We throw around the word requirements during different stages of an IT project, assuming that the team is on the same page on what requirements are. But let’s pause for a moment and think: Have we ever walked IT and business stakeholders  through a quick definition of what this word means in the organization? When stakeholders talk about requirements they are usually focusing on the “set” of requirements that is most relevant to them, and unwittingly, their conflicting priorities can lead to waste in misunderstandings, or even errors in tactical decision making. For example, if you hear statements from your team such as we need an “agile business analyst” because there is not enough time to go through every single requirement, and we need to prioritize. Is the person talking referring to design requirements (specs) needed to build the solution? Or, are they talking about not having enough time to gather a requirements baseline that can be used to determine the gaps in the solution? An Agile approach would definitely help the team on the former case, while the latter situation simply means the project is heading for trouble: if there is no gap analysis, there is no product...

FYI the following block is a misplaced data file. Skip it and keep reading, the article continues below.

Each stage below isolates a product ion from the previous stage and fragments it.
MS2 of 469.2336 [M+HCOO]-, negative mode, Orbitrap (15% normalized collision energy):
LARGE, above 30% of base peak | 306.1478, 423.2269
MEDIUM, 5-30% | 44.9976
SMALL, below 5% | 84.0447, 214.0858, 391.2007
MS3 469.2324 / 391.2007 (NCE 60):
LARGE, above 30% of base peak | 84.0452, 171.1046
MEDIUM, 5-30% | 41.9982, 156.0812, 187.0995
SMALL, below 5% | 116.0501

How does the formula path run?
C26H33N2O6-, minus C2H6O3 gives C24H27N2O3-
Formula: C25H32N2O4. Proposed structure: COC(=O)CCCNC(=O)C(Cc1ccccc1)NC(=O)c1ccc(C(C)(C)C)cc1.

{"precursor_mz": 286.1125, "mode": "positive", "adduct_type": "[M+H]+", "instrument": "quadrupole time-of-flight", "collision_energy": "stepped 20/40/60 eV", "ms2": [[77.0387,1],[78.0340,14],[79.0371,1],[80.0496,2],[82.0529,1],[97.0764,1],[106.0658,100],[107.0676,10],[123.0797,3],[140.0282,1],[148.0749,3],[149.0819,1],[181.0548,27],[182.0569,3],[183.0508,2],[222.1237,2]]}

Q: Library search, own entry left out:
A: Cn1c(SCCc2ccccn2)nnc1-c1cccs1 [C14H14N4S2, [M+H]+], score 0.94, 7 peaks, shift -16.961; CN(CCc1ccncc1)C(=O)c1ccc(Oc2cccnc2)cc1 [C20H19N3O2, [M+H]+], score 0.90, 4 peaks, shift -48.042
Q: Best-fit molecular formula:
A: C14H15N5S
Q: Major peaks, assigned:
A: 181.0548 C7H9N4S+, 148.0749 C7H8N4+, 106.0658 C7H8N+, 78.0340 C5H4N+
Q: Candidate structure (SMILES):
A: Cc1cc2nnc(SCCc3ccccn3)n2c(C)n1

02 April 2013 / Hits:2358 / Go to Article...

Adopting AGILE does not mean shortcuts in enterprise analysis work

  Of the four value statements presented in the AGILE Manifesto, the fourth one (We value responding to change over following a plan) causes frequent misinterpretation among technologists. New AGILE practitioners need to keep in mind that adaptive methodologies were meant to address the lack of flexibility and fluidity during the construction of a solution design. In that sense, the arrival of AGILE 15 years ago exposed the value of delivering software in an adaptive way, emphasizing customer collaboration over agreement on a comprehensive statement of work, or a big plan to deliver it. This has been certainly the greatest contribution of the AGILE movement: The realization that software that works could be delivered collaboratively by the team with just the right amount of specification up front. Nevertheless, AGILE enthusiasts are sometimes so excited about avoiding big design and big planning that they tend to carry their skepticism on “big” efforts beyond the solution domain, all the way back into the problem domain. Thus, some AGILE teams would fall into the trap of also avoiding what they would perceive as “big analysis”, and would dismiss even the need for any preliminary structured requirements documentation. This slant against starting a project...

09 March 2013 / Hits:8571 / Go to Article...

Tip: Using SIPOC to verify requirements for IT